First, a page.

I’m opinionsourcing this post again, which I think is what I decided to call that thing where I save a bunch of links about a topic, intending to write something cogent and insightful and full of citations later on, but then give up and just post a bunch of links and say “Here, all of this, that’s what I’d have said if I were a more effective human being.”
For instance, The Onion had a thing at the Oscars. (I’m so articulate, you can see why I’m keeping my own creative contributions to a minimum here.) I somewhat agree with Charles at Popehat, also think Matt Kirshen has a point, and am on board with a great deal of the Flick Filosopher’s thoughts.
I’m less interested in Seth McFarlane’s performance. Greta Christina has good words on that. The idea that jokes can’t be powerful and never make serious points is obviously ludicrous; what I keep coming back to is that the implicit premise of the joke is crucial in determining whether it’s worth taking offense at. I get most frustrated about this among discussions of “rape jokes”; the simple fact that rape is the subject matter of a joke isn’t enough to determine whether or not it’s funny, or offensive. If the premise, when you unpick it, is that rape is whimsical or comical, then it might be worth raising a fuss; Louis CK, meanwhile, provides an example of how to joke around the theme of rape without any horrendous or abusive subtext. (That wasn’t even the routine I was looking for when I typed “louis ck rape” into YouTube, but it’ll do.)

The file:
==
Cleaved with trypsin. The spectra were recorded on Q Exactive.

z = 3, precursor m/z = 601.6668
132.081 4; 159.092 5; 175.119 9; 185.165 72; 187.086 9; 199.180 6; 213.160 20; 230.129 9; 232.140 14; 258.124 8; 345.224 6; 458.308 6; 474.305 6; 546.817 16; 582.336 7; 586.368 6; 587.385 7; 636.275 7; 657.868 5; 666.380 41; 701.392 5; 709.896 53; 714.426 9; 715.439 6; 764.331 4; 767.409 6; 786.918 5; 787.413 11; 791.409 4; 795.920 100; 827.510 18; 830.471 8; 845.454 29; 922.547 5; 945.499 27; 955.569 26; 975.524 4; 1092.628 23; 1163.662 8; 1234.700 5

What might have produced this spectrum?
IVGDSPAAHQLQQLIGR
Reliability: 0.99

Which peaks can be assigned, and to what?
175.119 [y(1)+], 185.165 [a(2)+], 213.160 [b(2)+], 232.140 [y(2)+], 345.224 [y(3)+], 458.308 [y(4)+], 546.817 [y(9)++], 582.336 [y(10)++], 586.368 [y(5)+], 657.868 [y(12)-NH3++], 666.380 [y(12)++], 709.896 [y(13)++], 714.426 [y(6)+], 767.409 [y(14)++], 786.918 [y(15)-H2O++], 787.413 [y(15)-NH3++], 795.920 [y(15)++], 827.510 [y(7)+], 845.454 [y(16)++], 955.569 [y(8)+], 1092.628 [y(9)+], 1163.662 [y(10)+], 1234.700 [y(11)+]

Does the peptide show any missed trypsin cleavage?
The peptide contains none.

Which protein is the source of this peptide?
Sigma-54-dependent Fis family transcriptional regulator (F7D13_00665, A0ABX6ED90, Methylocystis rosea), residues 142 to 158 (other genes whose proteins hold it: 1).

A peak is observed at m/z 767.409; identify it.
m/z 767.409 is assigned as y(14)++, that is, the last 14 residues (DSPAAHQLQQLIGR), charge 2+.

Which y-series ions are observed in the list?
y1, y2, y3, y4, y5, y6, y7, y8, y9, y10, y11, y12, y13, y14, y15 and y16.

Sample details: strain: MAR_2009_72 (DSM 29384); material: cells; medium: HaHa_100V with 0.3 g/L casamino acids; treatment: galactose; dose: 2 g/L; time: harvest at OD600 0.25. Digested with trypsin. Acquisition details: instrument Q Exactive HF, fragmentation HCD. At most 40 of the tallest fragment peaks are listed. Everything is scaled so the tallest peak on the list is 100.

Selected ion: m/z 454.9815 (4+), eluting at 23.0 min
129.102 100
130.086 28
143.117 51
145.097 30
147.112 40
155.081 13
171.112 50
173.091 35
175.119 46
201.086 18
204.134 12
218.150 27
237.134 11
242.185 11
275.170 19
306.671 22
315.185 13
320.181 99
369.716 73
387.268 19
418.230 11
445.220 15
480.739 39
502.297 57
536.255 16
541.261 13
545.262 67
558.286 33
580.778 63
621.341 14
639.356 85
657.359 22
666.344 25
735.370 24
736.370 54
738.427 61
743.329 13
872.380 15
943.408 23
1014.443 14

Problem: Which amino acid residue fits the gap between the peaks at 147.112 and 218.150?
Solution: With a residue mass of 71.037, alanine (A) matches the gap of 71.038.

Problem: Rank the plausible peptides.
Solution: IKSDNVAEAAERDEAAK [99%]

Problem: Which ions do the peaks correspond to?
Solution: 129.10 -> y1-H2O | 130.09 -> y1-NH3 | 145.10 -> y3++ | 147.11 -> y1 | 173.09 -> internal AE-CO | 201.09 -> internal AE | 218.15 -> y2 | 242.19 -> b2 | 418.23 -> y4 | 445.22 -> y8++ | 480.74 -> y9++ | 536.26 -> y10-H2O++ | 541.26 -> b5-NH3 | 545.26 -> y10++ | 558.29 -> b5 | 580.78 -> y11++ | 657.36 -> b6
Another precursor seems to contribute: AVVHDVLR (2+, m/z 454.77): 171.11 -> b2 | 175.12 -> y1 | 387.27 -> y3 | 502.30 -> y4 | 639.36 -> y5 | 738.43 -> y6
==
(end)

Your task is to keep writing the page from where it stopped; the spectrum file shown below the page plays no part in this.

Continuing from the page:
Anyway, I’m not meant to be opinionatifying my own thoughts tonight. Onward.
It’s also important to note that workfare continues to be some serious bullshit. The government are still pushing to force unemployed and disabled people into unpaid work, despite legal setbacks, increasing evidence that the scheme doesn’t work, and Iain Duncan Smith being an unutterable shit.
That was my own opinion sneaking in there again, wasn’t it? Sorry.